Some scholars dispute the notion that the cities practice fiscal discrimination. They argue instead, that inequalities, in schools for example, occur because of different tax basis. Or they argue that the inequalities were the result of bureaucratic clerical errors.

I DOUBT IT! The inequality in education is well documented. There is also documented evidence that parks are placed in more affluent areas of town.

III.     Understanding Homelessness:
Industrial and Urban Decline

A.     The Most Visible of America's Social Problems.

B.     Common Perspectives for Understanding the Homeless

1.     It's the Fault of the Homeless

This view assumes that individuals are personally responsible for their successes and failures. People are homeless because of their drinking habits, their immorality, their mental instability, their illiteracy, their lack of purpose and initiative.

If this approach is accurate, we should expect to find generally the same proportion of homeless in all cities. We do not!

Homeless people are homeless because they do not have a home and their friends and family cannot or will not help them out.

2.     The Structural Approach

This approach explores the impact of the housing shortage, the impact of changing technology at work, the globalization of the economy, and the dual labor market that dooms certain kinds of workers to economic marginality.

C.     Themes in the Inquiry

D.     The Homeless: How Many?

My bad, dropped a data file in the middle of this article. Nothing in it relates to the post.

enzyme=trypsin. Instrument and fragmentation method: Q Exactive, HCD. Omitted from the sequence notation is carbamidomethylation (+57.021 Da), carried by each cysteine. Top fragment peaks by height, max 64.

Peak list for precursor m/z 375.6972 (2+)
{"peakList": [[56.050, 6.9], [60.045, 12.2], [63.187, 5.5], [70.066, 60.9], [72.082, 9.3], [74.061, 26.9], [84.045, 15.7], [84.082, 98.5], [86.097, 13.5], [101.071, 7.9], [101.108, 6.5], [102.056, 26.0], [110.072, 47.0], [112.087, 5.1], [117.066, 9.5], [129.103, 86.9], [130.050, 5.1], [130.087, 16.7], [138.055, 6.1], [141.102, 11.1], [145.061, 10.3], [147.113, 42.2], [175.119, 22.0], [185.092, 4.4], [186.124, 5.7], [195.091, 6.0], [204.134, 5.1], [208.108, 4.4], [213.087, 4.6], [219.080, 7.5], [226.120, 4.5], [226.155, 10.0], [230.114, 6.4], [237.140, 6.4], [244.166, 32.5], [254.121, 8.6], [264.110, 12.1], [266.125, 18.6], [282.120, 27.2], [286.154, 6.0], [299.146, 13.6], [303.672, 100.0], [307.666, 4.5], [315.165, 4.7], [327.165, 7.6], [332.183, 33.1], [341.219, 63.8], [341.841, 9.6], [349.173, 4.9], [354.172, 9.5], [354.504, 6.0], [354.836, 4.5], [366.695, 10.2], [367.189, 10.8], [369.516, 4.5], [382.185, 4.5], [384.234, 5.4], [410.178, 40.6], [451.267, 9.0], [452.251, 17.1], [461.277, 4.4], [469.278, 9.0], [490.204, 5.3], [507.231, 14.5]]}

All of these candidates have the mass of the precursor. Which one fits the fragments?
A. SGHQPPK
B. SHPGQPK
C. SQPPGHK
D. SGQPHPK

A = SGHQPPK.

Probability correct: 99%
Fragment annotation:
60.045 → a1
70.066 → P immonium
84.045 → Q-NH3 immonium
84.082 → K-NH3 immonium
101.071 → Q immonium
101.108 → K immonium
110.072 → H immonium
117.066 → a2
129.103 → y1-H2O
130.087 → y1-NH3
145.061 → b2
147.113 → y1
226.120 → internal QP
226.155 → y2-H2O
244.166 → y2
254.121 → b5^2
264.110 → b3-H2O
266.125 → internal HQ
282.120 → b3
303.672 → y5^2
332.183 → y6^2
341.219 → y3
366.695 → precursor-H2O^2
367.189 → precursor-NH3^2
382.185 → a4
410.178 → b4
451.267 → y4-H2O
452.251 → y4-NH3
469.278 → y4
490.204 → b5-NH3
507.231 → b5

Estimates vary. It's hard to determine exactly. Estimates range from a low of 350,000 to a high of 3 to 4 million. Three points must be noted:

E.     Blame in the Individual:  Myths of homelessness

1.     Homelessness and Mental Illness

Timmer (1994:13) noted that many, including politicians, consider the homeless as disabled or mentally impaired. He argues that this myth is false and it has damaging consequences.   Many argue that homelessness is related to deinstitutionalization. He notes that about 400,000 mental patients were released, but that more than half of this was accomplished by 1978. Homeless people did not begin crowding homeless shelters until 1983.

  1. Most of the homeless are not mentally impaired. No more than 10 to 15 percent of the homeless have mental problems.
  2. Liebow notes that when one attaches a label like "mentally ill" that it involves an attempt to describe the homeless as deviant. Often the description would receive a more positive judgment if the individual were in a different setting. When the homeless have a "problem" this is immediately identified as the cause of their homelessness
  3. There is a problem of cause and effect. Does mental illness (or drugs, or alcoholism) cause homelessness or does homeless cause mental illness (or drug use, or alcoholism)?
  4. By blaming the victim, there is a tendency to deflect attention away from the structural sources of problems causing homelessness.
  5. If some of the homeless do have other personal disabilities, it means that they may be more apt to lose their homes during economic crisis.

The point is, however, is that there are not enough houses for everyone. If the homeless had no personal defects, the number of homeless would still be roughly the same as it is now.

2.     Alcohol Myths

a.     The Old Homeless Were Alcoholic

Timmer (1994:49) suggests that more than anything else Skid Row is associated with alcoholism. This stereotype is not true. The majority of men on Skid Row were working men and were not alcoholics.

There was some drinking going on, but it happened in the context of social activities like social clubs or through union and political activities (Timmer, 1994:49).

b.     Alcoholism Causes Homelessness

F.     Structural Sources of Rising Urban Homelessness

1.     There is not enough low-cost housing.

There has been an absolute loss in the number of lost-cost rental units. The loss of SROs (single room occupancy) is of critical concern.   are New York, for example, lost about 80 percent of theirs since the 1970s. Some reasons follow.